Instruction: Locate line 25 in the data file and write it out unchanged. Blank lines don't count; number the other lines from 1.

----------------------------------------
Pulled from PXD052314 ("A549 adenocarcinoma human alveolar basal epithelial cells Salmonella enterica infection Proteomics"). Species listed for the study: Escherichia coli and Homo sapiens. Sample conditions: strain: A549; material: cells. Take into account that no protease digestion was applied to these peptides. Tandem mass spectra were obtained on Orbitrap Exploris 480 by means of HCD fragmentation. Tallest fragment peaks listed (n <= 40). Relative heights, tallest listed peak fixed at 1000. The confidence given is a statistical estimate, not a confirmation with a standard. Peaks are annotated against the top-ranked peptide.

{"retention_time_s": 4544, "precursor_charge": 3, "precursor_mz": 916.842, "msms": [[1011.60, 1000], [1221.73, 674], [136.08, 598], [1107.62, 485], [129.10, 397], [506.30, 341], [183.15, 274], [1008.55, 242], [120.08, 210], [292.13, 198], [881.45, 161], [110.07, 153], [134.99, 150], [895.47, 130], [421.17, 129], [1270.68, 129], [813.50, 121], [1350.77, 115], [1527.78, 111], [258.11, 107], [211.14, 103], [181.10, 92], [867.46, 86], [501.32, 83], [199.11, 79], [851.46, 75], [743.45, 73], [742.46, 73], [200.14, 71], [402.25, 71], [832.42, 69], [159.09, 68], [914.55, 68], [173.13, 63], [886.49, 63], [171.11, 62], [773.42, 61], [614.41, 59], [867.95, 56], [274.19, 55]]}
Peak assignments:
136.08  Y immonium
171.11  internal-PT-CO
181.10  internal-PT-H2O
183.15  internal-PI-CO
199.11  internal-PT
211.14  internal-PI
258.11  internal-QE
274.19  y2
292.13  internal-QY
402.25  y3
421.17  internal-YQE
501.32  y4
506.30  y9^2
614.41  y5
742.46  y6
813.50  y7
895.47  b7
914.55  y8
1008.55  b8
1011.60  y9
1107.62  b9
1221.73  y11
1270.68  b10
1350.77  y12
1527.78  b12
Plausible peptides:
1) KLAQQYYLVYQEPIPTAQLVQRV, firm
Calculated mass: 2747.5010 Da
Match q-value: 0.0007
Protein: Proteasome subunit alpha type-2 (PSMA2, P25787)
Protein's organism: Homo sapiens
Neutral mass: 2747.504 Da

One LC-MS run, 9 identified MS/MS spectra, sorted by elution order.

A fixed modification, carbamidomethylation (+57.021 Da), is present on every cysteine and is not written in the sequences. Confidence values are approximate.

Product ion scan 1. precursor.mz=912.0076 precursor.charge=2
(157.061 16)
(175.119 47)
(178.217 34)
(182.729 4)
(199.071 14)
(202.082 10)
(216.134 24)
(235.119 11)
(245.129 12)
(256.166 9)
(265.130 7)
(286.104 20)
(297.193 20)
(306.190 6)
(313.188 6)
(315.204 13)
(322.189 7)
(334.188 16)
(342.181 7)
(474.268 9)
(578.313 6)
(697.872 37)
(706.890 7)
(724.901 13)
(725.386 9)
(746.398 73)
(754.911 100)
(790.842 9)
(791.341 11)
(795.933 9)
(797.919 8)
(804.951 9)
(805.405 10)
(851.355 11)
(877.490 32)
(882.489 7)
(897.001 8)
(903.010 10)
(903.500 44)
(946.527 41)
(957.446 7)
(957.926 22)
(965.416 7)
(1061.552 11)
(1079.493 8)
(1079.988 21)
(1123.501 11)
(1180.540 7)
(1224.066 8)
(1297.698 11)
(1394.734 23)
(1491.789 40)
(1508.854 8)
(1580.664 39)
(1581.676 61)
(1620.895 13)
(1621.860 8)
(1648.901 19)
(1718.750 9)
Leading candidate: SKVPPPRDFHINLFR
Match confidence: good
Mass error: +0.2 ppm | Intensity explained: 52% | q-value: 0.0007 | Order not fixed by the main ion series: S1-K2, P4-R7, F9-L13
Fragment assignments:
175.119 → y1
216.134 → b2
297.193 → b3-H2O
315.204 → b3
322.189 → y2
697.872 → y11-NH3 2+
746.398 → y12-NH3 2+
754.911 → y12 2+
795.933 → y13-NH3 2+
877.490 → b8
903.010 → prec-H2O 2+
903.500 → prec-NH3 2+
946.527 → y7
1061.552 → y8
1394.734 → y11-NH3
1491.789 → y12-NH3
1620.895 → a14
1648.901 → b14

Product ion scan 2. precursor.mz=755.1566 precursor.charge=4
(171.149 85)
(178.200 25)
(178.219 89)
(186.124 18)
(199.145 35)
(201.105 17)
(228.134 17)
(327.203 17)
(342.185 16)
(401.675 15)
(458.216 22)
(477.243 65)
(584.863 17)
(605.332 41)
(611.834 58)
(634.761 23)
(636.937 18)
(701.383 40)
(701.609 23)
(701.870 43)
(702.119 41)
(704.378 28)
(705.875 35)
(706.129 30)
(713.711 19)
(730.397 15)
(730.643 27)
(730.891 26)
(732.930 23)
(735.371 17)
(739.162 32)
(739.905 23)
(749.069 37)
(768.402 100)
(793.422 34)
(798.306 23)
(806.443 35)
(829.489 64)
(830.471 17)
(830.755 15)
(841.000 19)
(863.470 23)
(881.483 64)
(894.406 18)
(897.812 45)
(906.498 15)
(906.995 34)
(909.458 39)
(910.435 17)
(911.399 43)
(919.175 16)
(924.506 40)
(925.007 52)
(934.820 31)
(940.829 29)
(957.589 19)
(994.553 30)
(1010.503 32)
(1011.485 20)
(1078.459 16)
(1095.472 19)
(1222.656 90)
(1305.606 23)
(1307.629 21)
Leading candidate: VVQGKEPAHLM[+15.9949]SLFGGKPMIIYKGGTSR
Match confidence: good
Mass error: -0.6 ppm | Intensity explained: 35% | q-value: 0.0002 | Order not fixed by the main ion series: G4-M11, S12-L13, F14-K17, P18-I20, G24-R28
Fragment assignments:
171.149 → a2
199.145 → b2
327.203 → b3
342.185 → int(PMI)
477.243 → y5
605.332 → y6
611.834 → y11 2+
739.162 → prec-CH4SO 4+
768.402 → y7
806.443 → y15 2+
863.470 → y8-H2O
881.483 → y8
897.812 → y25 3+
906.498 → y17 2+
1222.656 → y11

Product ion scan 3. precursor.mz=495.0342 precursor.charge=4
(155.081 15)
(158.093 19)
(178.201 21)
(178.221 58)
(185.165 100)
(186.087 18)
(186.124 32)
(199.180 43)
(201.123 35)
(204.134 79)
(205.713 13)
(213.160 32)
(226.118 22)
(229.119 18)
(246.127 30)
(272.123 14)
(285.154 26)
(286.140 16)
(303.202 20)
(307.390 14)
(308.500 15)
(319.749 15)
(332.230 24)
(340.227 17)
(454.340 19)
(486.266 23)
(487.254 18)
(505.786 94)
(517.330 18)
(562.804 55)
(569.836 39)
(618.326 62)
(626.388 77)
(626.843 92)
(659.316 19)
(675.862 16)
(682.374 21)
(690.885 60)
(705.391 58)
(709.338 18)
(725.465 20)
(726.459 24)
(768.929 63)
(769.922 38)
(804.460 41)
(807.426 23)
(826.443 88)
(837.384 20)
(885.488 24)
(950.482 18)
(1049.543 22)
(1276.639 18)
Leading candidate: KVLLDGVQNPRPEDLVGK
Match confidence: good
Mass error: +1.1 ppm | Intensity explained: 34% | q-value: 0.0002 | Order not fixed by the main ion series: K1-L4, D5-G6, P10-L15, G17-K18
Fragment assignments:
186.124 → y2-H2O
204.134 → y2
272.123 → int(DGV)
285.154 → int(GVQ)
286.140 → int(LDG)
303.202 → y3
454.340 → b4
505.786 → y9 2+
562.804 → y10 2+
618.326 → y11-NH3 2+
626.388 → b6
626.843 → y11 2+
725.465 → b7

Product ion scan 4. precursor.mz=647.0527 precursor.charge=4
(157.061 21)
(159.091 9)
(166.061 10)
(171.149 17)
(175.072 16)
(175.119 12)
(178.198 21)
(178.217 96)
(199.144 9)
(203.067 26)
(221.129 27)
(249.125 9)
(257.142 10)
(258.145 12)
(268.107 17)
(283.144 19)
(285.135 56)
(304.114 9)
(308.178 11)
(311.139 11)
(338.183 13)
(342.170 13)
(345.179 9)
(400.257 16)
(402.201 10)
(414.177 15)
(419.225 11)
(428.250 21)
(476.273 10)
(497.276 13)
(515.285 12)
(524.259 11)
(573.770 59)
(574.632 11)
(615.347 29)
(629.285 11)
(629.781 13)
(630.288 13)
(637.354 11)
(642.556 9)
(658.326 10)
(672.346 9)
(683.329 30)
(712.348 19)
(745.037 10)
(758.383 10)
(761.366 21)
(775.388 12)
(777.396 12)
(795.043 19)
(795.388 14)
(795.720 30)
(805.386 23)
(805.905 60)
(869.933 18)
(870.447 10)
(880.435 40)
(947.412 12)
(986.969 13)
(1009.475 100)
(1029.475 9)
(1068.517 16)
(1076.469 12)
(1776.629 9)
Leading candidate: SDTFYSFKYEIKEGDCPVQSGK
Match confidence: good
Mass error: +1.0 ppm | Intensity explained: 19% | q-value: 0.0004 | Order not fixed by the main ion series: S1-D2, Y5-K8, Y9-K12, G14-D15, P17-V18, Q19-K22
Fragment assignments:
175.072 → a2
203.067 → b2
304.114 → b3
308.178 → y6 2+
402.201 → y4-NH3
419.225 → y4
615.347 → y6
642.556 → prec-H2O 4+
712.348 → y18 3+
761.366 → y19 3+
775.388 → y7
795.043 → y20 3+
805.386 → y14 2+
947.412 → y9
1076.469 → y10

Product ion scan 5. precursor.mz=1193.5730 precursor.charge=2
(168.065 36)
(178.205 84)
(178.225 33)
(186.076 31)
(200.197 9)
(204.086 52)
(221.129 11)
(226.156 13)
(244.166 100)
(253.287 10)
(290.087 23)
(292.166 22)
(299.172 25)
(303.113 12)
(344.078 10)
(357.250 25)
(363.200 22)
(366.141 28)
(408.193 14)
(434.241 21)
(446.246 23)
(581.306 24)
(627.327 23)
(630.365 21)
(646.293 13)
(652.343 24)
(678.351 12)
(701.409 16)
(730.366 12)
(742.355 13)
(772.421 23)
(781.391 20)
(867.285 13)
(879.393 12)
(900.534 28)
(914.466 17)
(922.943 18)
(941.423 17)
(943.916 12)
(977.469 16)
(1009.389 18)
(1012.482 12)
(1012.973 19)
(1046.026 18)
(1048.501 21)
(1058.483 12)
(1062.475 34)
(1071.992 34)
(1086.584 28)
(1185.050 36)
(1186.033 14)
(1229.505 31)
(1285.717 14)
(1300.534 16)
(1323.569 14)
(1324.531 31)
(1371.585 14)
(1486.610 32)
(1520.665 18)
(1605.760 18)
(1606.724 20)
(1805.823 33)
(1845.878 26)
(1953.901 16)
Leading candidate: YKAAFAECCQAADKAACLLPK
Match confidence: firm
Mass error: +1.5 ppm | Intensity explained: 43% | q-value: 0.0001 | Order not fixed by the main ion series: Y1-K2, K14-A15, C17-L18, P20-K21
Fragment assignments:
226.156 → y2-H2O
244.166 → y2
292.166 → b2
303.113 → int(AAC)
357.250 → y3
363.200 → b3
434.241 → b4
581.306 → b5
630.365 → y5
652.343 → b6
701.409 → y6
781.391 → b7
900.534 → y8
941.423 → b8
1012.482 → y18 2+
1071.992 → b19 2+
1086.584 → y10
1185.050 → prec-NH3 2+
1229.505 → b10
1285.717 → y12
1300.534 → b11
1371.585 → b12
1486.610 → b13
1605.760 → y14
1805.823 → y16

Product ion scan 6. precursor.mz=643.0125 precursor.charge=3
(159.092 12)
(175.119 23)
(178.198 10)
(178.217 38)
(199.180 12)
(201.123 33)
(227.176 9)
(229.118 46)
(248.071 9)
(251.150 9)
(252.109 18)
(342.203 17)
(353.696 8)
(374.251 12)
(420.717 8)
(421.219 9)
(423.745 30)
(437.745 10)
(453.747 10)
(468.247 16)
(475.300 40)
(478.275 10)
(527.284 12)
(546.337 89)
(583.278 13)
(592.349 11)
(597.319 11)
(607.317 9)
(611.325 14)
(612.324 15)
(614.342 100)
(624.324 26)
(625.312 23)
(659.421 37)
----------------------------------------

1221.73  y11